AFTERWARDS – If your dog is allowed to eat, then ALWAYS immediately reward afterwards to say “thanks” and help train them to know there’s something good at the end. I usually show Musik her reward up front, which also helps focus her on that, and not on the task at hand. I can even easily put a pill in the back her throat the same way when she knows she’s about to get an amazing treat reward. PLUS, the treat helps wash down the meds, further insuring it will go where it needs to.

Administering Liquid Medication to Your Dog

For more tips, see our award-winning blog:


If you missed the news of Musik’s injuries, here is the info about the attack:


Be careful out there!

Surviving a Dog Attack

Surviving a Dog Attack

Surviving a Dog Attack

Surviving a Dog AttackSURVIVING A DOG ATTACK
and its emotional and physical aftermath.


And… What is the responsibility of Dog Rescue organizations and new dog adopters?


For those of you who have not heard, my beloved Musik was brutally attacked at the dog park on Saturday. The picture above shows only half of her wounds, and one of the 2 drains that were inserted. All the dark, non-pink skin is solid bruising.


It was an ON leash dog park, but people who adopted a huge husky mix two days earlier decided to let it off leash at this park. It trotted across a huge open field to come over to me and my dog – I thought to say hello. Musik was casually sniffing in the grass, and I was standing just a couple feet away. (The owners were calling the dog, but it was ignoring them. I see that often enough to not make that a major concern). The other dog didn’t make an intense beeline like dogs who want to act aggressively do. Instead, looking back, I realize that it was hunting. She was walking slowly and casually so that she could sneak up on her prey.


Once the dog got up to Musik, she leaned over attacked, and grabbed her by her back, picked her up, and immediately began violently shaking her. The dog shook and shook my poor little Musik while she flew back and forth through the air screaming helplessly. (Which is now the only thing I see over & over when I close my eyes). I finally dove on the dog and wrestled it to the ground and tried to pry its mouth open while yelling for its owners. The owners eventually got there and helped to get their dog removed from my dog.


My dog then ran away out of sheer panic and adrenaline. I chased her down and eventually found her almost all the way back to our house. Another very dangerous situation.


I then rushed her to the ER where she underwent surgery and had to stay overnight. She received multiple severe lacerations, has two drains in her body and is covered with stitches as well. Even on two types of painkillers, she is in such intense pain that I can barely lift her up and, if I do it incorrectly, she screams in pain. It is heartbreaking.


But she’s alive.


But where is the Husky mix? We didn’t know. The new adopted owners immediately returned her to the rescue’s shelter after the incident. The rescue did not return any one’s emails (including 3 of mine) or attempts to reach them. And, even though they were told about the incident, they have not reached out to try to contact me. They don’t even have a phone number listed on their website or Facebook page! (Note: Don’t adopt from an agency that doesn’t have a phone number). So we are now suspecting they are just going to adopt the dog out to another unsuspecting couple, and this time the next victim might not make it out alive.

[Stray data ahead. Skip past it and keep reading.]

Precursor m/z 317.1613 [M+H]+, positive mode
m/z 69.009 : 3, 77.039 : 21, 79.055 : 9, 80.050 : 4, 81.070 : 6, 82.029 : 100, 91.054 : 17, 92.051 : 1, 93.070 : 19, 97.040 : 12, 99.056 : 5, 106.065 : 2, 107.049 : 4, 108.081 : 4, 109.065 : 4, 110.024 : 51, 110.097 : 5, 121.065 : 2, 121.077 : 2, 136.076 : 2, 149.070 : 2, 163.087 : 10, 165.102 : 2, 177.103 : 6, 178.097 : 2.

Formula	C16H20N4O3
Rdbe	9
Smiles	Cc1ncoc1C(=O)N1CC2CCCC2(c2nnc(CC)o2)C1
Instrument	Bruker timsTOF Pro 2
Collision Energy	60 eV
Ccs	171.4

Up to now, I have not named this rescue publicly, but I’m going to name them now: Family Dog Rescue . They have had their chance to respond to us privately, but they are forcing our hand now.


Hopefully FDR will do the right thing and keep this dog from hurting any other dogs in the future. It is a violent, intentional killer, and should not be someone’s pet.


UPDATE: FDR rescue contacted me – to legally threaten me and tell me to take down my social media posts that spoke of the attack.  They supposedly have the dog at their shelter and we have to go to Vicious and Dangerous Dog Court, for which I have to prep documents and then relive the experience again just to assure the dog does not get adopted out to another unsuspecting person.  If they do not euthanize the dog, it will have to wear a muzzle in public for the rest of its life.  But, instead of just doing the right thing, FDR is forcing the issue and requiring the court date.  (Several previous FDR employees have reached out to share support and horror stories.)


And now my innocent puppy and I are left with the emotional and physical scars that we will undoubtedly carry the rest of our lives. I am in fact considering ending my career at this point. As I take time off to nurse Musik back to health, I will be reconsidering my ability to serve this community in the future.


But, knowing that (and having directly worked with) many others who’ve had to go through similar situations (of varying degrees of injury and harm, to the point of death), I’ve decided that I’m going to try to chronicle our recovery together as best I can so people will have somewhere to turn to learn and get some tips and not feel so alone.


I also hope, for anyone who has a dog, especially a large dog, and especially a newly adopted dog, who does not have perfect recall, and who you are not 100% sure that they are gentle and unaggressive with other dogs, that you understand that your dog should never ever ever ever EVER be off leash – unless it’s in a private enclosure with no other dogs.


A note to my clients: I am having to shut down my business for a few weeks to take care of Musik.


First, she requires 24 x 7 care since she can barely move or walk, is in so much pain that she often screams when touched or picked up -even while on a bed – and she will be on severe motion restrictions for at least two weeks. Also, I obviously cannot welcome dogs into my home when I have a dog here who was recently traumatized by a vicious attack. Until Musik is emotionally and physically healed, my commitment is to her, and not to my work. I hope you all understand. But if you don’t, you are welcome to stop working with me as your behaviorist. Otherwise, I am willing to do phone consultations in the meantime to give advice and keep programs moving along. And I promise to have face-to-face meetings again as soon as possible.


More to come…